The formation of a water meniscus between a sharp tip and a solid surface is one of the prevailing requirements for scanning probe microscope (SPM)-based lithographies, such as dip-pen nanolithography (DPN) and conductive tip induced oxidation. The water meniscus functions as a medium for the oxidation of or mass transfer to the solid surface. Here we report a simple, efficient, and effective approach to enhance the local relative humidity and thus increase the size of the water meniscus by bringing a water-containing capillary tube to the proximity of the tip-surface contact area. The enhancement in local relative humidity is confirmed via an increase in the measured tip-surface adhesion forces and the widths of DPN generated parallel lines. Compared to the global control of relative humidity for the whole lithography system, the short distance between the "water reservoir" and the tip-surface contact area enables rapid increase in the local vapor pressure of water, less perturbation, and minimal erosion to the state-of-the-art electronics. As a result, most scanning probe lithography experiments at high relative humidity can now be performed in a reasonable time frame.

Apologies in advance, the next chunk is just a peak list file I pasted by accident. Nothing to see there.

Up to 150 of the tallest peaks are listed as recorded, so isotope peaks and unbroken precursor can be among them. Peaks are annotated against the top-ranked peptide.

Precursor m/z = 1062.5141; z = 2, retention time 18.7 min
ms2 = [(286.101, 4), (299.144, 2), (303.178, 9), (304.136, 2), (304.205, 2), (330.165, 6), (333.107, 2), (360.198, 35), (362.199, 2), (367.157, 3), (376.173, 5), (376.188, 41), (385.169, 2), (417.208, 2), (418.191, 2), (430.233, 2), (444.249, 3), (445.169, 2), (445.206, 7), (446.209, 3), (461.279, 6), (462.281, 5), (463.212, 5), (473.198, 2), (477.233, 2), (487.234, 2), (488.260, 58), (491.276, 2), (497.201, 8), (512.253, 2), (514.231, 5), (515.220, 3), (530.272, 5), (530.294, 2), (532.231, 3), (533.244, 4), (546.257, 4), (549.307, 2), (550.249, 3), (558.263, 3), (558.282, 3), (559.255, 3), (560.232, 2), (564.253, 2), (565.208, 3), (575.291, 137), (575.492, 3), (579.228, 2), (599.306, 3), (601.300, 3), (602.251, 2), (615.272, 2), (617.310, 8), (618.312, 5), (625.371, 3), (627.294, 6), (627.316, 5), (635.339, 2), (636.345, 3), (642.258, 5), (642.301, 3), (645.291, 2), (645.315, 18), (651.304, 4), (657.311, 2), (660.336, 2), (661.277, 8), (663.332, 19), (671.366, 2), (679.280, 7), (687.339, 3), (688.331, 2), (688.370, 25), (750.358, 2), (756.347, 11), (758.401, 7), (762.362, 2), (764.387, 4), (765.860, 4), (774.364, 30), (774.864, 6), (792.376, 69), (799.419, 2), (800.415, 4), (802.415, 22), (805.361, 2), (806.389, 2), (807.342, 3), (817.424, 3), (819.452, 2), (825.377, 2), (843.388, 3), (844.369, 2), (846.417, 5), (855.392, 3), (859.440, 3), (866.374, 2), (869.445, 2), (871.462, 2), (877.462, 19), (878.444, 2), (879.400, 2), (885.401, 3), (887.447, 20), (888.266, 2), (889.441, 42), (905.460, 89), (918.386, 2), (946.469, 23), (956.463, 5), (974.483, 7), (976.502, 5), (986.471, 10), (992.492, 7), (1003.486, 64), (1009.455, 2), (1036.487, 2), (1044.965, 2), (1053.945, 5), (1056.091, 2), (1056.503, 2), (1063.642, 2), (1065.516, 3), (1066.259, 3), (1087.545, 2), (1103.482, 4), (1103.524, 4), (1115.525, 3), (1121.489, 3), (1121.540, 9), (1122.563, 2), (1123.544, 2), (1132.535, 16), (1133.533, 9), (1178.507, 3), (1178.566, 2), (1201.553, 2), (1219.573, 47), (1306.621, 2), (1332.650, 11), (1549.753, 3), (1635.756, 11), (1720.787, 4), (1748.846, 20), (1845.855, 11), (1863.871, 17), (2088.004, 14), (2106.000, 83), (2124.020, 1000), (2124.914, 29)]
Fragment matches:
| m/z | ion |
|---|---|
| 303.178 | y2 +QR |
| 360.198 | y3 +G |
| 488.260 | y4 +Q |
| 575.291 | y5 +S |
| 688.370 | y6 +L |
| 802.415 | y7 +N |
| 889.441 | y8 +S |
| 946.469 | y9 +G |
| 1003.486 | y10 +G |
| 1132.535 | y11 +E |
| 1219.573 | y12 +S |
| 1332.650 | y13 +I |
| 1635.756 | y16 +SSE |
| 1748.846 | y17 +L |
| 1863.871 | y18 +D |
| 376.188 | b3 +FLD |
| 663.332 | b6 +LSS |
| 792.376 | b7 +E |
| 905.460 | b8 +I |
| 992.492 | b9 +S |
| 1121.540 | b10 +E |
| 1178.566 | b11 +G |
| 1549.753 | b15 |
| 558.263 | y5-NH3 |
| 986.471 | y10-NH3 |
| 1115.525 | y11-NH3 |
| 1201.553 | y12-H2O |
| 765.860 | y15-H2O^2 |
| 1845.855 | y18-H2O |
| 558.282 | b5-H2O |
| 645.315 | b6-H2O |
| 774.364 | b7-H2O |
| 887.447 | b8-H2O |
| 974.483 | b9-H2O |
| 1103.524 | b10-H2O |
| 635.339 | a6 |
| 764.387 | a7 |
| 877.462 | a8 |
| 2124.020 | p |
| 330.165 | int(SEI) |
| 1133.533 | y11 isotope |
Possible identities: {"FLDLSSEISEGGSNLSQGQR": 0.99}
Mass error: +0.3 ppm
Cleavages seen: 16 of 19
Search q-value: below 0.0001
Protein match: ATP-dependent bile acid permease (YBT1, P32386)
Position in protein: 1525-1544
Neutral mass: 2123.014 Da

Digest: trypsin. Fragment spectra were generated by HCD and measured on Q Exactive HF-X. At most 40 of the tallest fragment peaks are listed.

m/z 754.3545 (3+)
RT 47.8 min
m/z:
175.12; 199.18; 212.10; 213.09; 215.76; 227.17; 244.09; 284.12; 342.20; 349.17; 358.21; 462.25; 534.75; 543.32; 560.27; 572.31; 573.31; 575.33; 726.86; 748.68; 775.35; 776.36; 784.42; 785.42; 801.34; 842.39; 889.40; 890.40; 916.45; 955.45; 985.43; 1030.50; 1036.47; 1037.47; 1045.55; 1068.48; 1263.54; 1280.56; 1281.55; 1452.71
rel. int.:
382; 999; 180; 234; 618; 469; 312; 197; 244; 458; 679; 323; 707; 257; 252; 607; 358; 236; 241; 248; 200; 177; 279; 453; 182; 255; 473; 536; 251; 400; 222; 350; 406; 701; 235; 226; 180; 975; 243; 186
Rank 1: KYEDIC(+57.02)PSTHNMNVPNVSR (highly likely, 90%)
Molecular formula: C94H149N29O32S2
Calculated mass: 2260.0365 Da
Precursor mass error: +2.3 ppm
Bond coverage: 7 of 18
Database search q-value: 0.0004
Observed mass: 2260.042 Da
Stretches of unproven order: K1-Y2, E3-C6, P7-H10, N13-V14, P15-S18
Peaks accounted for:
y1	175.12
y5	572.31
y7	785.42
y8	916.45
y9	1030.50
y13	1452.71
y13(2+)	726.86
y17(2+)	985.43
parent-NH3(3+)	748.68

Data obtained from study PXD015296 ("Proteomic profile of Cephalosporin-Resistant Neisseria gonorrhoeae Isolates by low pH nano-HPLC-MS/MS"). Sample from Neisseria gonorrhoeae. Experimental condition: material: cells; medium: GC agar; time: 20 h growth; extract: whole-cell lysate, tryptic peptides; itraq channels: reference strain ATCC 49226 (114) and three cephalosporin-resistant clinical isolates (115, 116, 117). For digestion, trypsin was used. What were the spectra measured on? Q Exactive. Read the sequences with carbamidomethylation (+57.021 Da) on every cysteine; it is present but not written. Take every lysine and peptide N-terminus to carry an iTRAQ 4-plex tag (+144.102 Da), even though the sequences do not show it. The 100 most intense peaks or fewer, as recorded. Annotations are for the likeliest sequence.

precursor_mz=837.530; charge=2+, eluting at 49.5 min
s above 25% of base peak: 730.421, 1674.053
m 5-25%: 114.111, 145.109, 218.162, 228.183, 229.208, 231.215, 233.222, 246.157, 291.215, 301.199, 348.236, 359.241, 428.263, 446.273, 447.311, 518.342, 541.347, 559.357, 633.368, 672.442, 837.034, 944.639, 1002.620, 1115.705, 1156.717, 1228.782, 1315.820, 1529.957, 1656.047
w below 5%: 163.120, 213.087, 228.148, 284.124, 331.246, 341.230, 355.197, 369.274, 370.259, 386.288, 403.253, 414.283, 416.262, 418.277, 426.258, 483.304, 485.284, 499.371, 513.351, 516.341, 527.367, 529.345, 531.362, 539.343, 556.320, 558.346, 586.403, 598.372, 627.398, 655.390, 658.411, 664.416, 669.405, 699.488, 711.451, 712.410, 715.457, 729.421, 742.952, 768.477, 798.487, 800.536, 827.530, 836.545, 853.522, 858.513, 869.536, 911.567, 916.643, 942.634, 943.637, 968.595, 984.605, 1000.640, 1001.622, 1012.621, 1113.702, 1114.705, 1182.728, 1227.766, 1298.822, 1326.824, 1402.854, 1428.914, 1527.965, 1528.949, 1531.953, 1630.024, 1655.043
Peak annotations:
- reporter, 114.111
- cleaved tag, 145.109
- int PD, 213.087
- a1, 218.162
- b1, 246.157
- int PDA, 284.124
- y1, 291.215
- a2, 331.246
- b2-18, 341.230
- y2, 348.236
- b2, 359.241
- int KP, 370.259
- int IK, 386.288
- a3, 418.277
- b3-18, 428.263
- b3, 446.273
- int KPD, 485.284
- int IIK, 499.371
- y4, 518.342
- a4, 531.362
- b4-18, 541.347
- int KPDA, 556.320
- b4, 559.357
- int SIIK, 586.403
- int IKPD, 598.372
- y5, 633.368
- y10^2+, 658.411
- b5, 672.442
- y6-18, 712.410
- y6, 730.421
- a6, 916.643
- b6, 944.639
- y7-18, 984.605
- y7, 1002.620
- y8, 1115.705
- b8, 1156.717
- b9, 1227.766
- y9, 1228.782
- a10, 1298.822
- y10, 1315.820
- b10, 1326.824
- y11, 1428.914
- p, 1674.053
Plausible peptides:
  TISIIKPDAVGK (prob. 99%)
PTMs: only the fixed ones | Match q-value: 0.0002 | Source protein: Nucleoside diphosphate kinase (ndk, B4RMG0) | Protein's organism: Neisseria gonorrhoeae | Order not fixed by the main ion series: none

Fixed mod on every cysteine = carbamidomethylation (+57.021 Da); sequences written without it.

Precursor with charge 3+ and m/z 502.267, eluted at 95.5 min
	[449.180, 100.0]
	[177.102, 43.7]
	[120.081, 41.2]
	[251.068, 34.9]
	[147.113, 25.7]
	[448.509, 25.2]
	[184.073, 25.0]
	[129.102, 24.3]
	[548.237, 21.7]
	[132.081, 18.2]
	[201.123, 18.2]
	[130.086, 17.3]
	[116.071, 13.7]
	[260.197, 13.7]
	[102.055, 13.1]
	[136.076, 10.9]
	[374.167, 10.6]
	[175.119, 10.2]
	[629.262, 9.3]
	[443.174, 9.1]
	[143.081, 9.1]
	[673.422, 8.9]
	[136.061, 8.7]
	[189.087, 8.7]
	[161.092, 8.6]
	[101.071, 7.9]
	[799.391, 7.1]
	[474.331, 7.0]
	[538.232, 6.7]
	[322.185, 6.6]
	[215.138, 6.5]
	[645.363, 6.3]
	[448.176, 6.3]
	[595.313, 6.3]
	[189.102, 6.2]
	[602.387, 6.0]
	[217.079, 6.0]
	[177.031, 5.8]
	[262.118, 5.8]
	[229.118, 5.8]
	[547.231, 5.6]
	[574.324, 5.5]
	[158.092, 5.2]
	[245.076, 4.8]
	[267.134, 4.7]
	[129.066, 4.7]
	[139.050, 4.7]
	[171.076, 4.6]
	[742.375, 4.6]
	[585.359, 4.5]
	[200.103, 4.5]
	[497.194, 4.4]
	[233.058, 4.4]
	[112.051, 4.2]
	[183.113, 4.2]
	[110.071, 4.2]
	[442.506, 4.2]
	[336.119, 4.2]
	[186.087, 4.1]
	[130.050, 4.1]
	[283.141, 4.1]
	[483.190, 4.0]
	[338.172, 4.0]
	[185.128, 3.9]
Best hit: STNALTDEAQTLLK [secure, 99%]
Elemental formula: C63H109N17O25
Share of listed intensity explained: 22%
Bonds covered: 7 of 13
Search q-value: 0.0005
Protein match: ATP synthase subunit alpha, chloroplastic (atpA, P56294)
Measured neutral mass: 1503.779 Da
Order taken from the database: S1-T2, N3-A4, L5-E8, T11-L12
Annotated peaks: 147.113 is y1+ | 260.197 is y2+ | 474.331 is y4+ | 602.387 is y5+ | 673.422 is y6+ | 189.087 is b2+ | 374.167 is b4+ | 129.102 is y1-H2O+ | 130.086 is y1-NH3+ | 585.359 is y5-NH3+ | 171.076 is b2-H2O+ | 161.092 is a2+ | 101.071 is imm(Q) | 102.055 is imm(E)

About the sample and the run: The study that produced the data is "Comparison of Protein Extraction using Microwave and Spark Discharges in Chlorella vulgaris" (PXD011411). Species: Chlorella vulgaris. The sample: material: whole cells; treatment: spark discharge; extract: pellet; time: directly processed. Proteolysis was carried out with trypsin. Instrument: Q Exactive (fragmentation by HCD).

|Original language||English (US)|
|Number of pages||5|
|State||Published - Nov 22 2005|
ASJC Scopus subject areas
- Materials Science(all)
- Condensed Matter Physics
- Surfaces and Interfaces